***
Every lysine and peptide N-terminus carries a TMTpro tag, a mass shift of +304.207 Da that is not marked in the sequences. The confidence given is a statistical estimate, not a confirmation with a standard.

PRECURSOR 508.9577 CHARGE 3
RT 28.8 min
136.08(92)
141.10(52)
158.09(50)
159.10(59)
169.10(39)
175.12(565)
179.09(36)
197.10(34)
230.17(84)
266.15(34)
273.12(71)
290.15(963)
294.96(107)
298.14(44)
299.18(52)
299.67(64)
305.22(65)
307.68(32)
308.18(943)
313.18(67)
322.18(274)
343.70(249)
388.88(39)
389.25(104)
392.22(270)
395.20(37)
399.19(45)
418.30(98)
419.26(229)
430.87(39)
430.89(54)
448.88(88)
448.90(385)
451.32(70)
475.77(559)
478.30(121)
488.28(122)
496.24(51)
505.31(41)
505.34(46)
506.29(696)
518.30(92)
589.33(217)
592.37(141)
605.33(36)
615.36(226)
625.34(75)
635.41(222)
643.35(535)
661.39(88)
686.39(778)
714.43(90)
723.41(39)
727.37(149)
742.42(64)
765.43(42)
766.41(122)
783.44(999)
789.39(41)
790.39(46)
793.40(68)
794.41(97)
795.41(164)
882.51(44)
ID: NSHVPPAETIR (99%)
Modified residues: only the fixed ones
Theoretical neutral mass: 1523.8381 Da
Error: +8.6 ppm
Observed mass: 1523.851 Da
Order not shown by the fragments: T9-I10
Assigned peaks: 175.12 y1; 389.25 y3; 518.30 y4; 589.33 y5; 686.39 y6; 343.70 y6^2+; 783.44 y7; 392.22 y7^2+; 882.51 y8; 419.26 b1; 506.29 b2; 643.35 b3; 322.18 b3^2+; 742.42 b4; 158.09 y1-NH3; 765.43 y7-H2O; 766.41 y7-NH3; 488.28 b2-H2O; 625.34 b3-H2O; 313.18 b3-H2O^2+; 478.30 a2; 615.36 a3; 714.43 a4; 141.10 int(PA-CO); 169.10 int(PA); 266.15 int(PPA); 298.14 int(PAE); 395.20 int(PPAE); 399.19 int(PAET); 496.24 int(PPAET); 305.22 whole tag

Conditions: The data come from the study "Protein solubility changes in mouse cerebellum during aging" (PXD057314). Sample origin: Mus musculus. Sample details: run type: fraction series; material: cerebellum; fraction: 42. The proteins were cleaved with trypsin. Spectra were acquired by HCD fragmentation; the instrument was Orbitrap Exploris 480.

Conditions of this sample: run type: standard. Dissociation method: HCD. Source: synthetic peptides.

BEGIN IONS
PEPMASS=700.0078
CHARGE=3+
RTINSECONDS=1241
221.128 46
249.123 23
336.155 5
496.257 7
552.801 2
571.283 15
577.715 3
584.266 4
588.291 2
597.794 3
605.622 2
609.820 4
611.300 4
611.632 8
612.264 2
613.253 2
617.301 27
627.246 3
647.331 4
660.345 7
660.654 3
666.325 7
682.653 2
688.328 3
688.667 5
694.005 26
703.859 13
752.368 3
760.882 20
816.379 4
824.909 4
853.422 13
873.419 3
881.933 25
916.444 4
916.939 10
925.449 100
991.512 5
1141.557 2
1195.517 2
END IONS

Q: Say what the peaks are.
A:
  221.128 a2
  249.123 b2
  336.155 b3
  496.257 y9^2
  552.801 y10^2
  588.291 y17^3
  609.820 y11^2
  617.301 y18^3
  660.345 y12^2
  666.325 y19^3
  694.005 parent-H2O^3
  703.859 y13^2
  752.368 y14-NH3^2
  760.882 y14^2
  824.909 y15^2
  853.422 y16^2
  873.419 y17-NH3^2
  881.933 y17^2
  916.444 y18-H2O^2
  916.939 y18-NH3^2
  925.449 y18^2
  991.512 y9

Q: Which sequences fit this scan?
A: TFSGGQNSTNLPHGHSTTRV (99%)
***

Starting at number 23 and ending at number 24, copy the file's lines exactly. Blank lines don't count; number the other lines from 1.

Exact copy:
313.18(67)
322.18(274)